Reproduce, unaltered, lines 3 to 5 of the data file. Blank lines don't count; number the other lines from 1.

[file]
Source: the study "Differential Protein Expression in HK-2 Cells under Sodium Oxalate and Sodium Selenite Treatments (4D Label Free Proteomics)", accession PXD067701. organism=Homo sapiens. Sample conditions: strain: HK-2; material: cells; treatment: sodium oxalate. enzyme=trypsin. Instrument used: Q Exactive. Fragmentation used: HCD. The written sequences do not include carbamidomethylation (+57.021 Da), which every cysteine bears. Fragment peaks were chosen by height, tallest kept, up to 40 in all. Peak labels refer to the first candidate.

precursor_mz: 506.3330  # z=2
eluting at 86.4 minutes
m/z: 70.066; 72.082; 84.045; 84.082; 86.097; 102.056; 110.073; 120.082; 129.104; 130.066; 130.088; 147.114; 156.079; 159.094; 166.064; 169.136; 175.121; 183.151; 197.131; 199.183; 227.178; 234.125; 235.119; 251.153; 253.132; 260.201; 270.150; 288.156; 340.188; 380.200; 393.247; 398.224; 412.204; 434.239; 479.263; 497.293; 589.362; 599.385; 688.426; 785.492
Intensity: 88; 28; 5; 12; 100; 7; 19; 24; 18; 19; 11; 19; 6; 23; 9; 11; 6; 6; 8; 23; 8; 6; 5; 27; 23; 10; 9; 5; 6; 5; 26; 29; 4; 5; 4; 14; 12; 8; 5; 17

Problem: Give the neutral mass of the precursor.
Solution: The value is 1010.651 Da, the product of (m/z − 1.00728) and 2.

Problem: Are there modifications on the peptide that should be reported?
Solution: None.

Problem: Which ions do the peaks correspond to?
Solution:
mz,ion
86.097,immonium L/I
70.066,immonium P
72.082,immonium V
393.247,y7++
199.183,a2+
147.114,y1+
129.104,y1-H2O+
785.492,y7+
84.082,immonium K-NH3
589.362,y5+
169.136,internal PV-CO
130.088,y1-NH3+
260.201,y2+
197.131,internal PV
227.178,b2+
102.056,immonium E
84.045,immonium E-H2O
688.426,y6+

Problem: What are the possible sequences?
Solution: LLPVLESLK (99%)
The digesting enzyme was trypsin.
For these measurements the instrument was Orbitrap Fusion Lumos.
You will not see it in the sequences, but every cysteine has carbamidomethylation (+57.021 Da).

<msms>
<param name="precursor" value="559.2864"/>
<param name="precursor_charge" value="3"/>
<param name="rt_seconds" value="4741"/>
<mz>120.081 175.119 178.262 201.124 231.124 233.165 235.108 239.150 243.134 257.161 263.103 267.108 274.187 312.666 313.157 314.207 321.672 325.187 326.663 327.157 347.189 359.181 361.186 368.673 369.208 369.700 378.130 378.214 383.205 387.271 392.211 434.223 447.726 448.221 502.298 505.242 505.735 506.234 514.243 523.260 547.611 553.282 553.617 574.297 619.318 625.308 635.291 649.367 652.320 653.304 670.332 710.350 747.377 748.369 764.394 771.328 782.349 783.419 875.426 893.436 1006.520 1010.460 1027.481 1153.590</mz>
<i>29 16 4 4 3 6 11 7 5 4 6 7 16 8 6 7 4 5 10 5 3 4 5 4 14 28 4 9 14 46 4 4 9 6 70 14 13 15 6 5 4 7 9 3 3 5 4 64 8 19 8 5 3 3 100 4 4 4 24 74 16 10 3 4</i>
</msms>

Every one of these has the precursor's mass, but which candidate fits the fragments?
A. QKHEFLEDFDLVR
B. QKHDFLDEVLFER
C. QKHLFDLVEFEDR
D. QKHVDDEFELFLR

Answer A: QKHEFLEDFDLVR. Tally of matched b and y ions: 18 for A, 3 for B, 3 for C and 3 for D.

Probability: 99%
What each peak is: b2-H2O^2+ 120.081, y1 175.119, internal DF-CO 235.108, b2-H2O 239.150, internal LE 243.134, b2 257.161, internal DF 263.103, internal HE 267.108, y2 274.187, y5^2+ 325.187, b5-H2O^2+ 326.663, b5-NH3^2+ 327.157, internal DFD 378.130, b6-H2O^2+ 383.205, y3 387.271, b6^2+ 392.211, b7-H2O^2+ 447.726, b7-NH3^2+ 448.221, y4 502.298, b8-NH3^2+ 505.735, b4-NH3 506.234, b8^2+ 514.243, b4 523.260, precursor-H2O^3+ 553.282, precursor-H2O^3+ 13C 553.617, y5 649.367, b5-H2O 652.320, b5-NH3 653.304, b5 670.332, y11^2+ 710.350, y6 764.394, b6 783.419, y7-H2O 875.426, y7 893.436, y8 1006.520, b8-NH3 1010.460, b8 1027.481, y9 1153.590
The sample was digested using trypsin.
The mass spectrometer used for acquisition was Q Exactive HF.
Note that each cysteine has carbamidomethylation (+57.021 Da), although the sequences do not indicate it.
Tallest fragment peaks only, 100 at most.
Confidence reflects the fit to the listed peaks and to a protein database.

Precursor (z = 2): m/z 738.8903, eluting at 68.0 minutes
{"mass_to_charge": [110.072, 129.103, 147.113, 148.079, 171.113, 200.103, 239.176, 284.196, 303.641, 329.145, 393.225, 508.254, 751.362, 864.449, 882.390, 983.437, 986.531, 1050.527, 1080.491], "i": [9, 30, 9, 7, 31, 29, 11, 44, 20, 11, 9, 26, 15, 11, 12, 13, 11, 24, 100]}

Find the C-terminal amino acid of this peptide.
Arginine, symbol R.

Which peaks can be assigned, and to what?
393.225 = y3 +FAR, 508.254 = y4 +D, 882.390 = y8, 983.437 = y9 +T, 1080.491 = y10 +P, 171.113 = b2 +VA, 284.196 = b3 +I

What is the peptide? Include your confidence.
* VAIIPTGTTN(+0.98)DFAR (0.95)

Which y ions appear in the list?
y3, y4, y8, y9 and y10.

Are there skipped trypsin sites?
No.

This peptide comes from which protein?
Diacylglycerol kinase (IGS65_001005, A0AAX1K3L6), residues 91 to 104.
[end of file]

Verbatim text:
eluting at 86.4 minutes
m/z: 70.066; 72.082; 84.045; 84.082; 86.097; 102.056; 110.073; 120.082; 129.104; 130.066; 130.088; 147.114; 156.079; 159.094; 166.064; 169.136; 175.121; 183.151; 197.131; 199.183; 227.178; 234.125; 235.119; 251.153; 253.132; 260.201; 270.150; 288.156; 340.188; 380.200; 393.247; 398.224; 412.204; 434.239; 479.263; 497.293; 589.362; 599.385; 688.426; 785.492
Intensity: 88; 28; 5; 12; 100; 7; 19; 24; 18; 19; 11; 19; 6; 23; 9; 11; 6; 6; 8; 23; 8; 6; 5; 27; 23; 10; 9; 5; 6; 5; 26; 29; 4; 5; 4; 14; 12; 8; 5; 17